Dr Omesh Bharti, 53, a senior field epidemiologist, whose landmark research helped in bringing rabies death incidence to zero in Himachal Pradesh, has made it to the World Health Organisation’s (WHO) list of experts on snake bite control in India.
Bharti was awarded Padma Shri in 2019 for making rabid dog bite treatment affordable which was later made free by the state government because of his efforts.
Taking a cue from his new work on snake bites which kills almost 1.50 lakh people across the world and leaves millions disabled, WHO has included Dr Bharti in the list of experts for the preparation of a strategic plan for control and prevention of snakebite envenoming.
In communication with Dr Bharti, WHO's Department for Control of Neglected Tropical Diseases wrote, “your expertise and knowledge are highly valuable to WHO as it operationalizes and rolls out the strategic plan and from time to time, we may request your technical support and assistance with projects”.
Expressing happiness Dr Bharti says “the move is highly satisfying. I am happy that once some ground-level work will get started, it will give hope to the people of India and the world to get cured. Not only it involves lives of the victims but there are financial aspects too”.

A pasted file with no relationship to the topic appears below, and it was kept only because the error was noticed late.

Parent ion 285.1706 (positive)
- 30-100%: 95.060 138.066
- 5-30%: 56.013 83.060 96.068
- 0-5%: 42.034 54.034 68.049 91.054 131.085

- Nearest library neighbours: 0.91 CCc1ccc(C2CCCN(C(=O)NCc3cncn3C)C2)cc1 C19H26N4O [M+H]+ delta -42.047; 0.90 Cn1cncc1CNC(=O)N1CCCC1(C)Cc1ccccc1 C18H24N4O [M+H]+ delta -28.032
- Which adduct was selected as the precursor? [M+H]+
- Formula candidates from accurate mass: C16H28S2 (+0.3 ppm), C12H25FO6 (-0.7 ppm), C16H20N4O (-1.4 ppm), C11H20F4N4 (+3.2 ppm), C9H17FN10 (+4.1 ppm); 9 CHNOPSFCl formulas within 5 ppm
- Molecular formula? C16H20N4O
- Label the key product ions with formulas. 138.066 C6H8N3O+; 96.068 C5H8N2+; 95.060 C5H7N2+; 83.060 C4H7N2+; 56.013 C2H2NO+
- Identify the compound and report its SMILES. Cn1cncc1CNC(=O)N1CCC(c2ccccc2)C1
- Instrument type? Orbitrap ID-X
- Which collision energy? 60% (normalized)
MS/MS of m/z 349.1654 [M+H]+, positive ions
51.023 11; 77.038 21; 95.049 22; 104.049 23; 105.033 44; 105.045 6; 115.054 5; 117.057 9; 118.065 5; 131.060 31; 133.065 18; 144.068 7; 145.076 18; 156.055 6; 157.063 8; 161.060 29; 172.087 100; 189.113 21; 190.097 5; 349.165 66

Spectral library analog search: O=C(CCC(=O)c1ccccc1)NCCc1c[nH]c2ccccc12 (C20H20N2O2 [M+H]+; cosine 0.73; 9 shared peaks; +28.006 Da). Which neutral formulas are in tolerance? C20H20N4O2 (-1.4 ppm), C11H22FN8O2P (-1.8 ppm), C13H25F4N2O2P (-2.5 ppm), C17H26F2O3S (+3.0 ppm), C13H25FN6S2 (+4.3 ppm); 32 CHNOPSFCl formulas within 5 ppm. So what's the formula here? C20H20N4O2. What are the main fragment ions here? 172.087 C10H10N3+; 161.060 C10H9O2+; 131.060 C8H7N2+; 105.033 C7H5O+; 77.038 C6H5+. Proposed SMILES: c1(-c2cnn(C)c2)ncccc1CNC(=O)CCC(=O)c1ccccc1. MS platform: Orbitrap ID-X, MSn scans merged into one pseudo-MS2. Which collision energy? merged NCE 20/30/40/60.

Dr Bharti revealed that a Rs 7 crore-project sanctioned by the Indian Council of Medical Research (ICMR) to generate authentic data on the number of snake bites, types of snakes, and also the efficacy of the anti-snake venom used for the treatment of the snake bite cases will be studied in detail by a team of highly reputed panelists.
“Currently, there is no data available on the exact number of snakebite cases in India or elsewhere in the world. On average, more than 50,000 deaths take place every year but the figure still may not be very authentic. We will undertake the work at all three tiers—local (state), national and international.”
Around 10 crore people in 8 to 10 states will be included in research and analysis.
WHO has conveyed Dr Bharti that his services as a panellist will also be needed in identifying priority actions and interventions within the area of his expertise and reviewing the guideline materials, protocols, training tools and other WHO resources in development, apart from advice on technical matters pertaining to snake bites.
In the past three years, some basic work has already been started in Himachal Pradesh in collaboration with the state forest department’s wildlife wing to know the incidence of snake bites and types of snakes.
Dr Bharti’s first-ever research had helped to bring down the cost of dog bite treatment from Rs 35,000 to Rs 350. WHO had accepted his work, revised the guidelines on rabies prophylaxis, and had recommended following the new protocol for treatment and cure in cases of rabid dog bites.
This had helped in making the treatment affordable because of which the state government was subsequently able to make the vaccine free.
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